Thibedi William (TW) Thibedi (1888-1960) stands as an early symbol of African working class determination and organisation.

He initially trained as a teacher but by 1916 he had come into contact with representatives of the revolutionary syndicalist International Socialist League in Johannesburg and began to organise industrial workers.

There were many obstacles to organising black workers in South Africa. Not only did unions have to contend with severe state repression, they also had to overcome the racism of white trade unions. For radicals like Thibedi, the revolutionary unionism of the Industrial Workers of the World (IWW) was an inspiration; he sought to establish similar unions. Thibedi set about this task with dedication and flair, drafting the first Industrial Workers of Africa leaflet:

“Workers of the Bantu race. Why do you live in slavery? Why are you not free as other men are free? Why are you kicked and spat upon by your masters? Why must you carry a pass before you can move anywhere? And if you are found without one, why are you thrown into prison? Why do you toil hard for little money? Why do they herd you like cattle into compounds? WHY?

“Because you are the toilers of the earth. Because the masters want you to labour for their profit. Because they pay the Government and Police to keep you as slaves to toil for them…There is only one way of deliverance for you Bantu workers. Unite as workers. Unite: forget the things which divide you.”

While he focused on organising black workers Thibedi was firmly anti-nationalist. He did not believe that establishing an “African Nation” would abolish economic inequality. In these early years Thibedi believed that the One Big Union, united on class lines and across races, was indispensable to abolishing racial oppression as well as capitalist exploitation.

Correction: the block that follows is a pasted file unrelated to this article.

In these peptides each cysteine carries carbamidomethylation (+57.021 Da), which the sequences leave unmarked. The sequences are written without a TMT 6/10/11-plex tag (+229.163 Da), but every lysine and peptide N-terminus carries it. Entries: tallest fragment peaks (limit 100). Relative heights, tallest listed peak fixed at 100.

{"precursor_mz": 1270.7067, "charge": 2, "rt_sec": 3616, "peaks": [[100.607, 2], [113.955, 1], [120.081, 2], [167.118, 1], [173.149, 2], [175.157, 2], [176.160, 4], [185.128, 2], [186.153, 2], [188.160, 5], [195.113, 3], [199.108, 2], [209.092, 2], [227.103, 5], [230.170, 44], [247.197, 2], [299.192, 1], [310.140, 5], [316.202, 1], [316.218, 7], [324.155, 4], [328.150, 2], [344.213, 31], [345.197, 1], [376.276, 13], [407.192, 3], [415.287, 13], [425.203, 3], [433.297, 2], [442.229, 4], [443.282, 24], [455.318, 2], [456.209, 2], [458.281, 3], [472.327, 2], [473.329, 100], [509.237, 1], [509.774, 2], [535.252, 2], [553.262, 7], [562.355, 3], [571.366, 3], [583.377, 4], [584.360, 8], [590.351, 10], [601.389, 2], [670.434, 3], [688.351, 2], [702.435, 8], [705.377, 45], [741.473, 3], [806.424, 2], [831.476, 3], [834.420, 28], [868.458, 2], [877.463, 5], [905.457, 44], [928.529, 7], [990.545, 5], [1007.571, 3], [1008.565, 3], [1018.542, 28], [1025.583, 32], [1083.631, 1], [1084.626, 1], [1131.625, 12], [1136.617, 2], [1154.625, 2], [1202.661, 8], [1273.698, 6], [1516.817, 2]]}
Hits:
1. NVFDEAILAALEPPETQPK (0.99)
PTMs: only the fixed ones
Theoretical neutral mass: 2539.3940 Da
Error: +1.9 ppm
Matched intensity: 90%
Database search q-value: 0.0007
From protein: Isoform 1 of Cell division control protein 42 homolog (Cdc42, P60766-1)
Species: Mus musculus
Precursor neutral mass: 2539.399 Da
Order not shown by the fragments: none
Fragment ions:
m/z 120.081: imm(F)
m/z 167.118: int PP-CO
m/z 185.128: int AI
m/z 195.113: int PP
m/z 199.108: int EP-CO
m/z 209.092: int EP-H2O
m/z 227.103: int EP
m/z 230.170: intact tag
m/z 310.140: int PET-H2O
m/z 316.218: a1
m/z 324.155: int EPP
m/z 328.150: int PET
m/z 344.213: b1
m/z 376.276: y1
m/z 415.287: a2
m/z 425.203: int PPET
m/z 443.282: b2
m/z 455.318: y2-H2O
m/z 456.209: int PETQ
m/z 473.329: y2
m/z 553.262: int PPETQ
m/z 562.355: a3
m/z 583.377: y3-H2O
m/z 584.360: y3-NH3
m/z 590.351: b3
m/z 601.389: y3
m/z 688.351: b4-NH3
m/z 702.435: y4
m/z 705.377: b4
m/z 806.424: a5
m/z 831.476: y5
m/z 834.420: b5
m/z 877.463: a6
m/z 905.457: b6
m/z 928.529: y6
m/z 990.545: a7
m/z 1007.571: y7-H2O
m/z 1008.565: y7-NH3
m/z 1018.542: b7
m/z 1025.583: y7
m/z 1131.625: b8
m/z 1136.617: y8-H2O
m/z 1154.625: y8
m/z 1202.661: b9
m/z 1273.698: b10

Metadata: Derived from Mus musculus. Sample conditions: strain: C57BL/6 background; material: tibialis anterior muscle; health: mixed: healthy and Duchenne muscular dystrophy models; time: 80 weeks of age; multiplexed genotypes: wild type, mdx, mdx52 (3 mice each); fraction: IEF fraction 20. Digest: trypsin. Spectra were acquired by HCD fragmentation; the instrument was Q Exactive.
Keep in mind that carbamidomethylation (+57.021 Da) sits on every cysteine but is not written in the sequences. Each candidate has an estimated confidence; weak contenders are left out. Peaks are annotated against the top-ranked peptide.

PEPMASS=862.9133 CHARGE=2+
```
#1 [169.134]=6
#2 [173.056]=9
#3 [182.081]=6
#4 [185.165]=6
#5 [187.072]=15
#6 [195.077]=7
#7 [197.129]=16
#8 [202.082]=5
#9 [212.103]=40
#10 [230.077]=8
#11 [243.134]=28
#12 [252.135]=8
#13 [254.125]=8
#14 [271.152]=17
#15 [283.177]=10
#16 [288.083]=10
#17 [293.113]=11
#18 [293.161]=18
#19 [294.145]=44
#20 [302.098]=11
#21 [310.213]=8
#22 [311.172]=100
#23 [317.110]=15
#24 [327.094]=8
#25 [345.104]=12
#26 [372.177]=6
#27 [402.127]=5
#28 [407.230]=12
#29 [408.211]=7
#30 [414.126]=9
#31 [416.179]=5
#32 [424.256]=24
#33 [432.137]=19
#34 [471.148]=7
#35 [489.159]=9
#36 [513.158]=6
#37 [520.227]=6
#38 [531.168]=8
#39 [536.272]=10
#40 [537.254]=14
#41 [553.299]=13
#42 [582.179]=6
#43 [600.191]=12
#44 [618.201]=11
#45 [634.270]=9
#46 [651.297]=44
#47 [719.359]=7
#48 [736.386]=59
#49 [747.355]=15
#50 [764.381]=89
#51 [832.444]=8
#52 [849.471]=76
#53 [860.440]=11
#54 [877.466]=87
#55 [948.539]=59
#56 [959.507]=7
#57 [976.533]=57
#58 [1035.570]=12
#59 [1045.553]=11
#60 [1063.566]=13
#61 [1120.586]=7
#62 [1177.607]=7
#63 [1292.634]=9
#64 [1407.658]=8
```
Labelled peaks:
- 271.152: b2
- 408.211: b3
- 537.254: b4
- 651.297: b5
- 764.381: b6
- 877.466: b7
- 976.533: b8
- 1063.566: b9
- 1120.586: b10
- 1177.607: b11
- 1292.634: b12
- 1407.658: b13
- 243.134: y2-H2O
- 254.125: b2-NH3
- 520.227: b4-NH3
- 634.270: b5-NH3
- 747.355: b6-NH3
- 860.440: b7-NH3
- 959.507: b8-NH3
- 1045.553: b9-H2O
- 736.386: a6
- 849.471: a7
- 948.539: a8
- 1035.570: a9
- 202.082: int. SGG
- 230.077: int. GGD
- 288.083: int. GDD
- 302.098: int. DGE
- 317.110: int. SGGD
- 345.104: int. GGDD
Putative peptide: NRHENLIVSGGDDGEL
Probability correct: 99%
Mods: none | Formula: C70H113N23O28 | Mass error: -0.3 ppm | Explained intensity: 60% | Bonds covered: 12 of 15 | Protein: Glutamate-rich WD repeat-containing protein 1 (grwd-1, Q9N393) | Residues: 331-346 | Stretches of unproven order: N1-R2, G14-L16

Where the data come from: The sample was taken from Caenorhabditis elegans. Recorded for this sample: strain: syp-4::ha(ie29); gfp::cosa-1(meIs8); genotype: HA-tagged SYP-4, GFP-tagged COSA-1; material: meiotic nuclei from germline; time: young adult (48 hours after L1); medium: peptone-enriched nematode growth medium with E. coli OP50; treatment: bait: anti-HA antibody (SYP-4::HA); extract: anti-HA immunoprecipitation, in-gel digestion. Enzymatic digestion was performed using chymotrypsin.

He was involved in anti-pass law protests in 1919 and was part of a radicalising group of young Africans determined to challenge racism through direct action, strikes and mass mobilisation. Such a political line brought Thibedi into conflict with the conservative leadership of the African National Congress (ANC) and he eventually left in frustration.

He participated in founding the Communist Party of South Africa (CPSA) in 1921 and in 1925 he ran the Johannesburg CPSA night school for African workers.

He was a talented organiser and could capture the mood of a factory of workers or a meeting room full of miners with simple, direct and straightforward language. He became one of the leading lights in the Federation of Non European Trade Unions (FNTU).

Thibedi was committed to workers’ revolution in South Africa and so disagreed with the CPSA’s two-stage theory of revolution, which insisted that the national revolution come first and prioritised alliances with nationalist leaders of the ANC. Thibedi was expelled from the Communist Party for his oppositional “workerist” line. While he later organised alongside the Trotskyist Workers’ International League in the FNTU, Thibedi eventually fell out of political life.

As a final indignity, his dying years were destroyed by the apartheid regime which bulldozed the shanty town he had retired to as part of the forced migration of Africans into Bantustans.

As the world wonders what happened to the promise of the anti-apartheid struggle for equality, Thibedi’s politics provide a clue. Black capitalism, as he predicted, provides no solution to the problems facing the South African working class. Thibedi should be sung about with as much harmony and enthusiasm as Mandela.